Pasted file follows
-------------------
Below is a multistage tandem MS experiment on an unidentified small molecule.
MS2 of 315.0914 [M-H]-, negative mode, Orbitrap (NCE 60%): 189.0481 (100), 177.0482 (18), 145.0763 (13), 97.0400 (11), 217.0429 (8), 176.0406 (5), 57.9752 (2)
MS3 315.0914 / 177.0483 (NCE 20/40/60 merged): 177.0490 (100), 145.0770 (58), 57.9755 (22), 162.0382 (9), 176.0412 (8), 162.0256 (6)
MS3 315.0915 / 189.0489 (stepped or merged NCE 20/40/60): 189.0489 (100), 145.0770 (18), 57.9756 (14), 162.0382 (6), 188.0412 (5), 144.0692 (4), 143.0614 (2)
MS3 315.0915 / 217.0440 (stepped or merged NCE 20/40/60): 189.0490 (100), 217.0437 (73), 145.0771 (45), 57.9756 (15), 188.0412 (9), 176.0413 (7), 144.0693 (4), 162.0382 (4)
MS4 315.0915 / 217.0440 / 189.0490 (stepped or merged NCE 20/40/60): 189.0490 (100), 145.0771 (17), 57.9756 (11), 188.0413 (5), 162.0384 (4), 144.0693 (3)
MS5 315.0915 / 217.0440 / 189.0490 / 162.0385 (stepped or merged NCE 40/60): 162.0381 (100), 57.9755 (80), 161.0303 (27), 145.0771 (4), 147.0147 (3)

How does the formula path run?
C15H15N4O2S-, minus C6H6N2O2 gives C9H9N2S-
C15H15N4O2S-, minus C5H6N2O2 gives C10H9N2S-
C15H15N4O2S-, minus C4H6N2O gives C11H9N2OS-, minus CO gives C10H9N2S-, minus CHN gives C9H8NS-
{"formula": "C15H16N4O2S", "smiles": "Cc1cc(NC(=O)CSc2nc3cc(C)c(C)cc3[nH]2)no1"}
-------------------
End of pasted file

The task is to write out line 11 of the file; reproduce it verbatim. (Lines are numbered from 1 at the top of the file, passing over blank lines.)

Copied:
C15H15N4O2S-, minus C4H6N2O gives C11H9N2OS-, minus CO gives C10H9N2S-, minus CHN gives C9H8NS-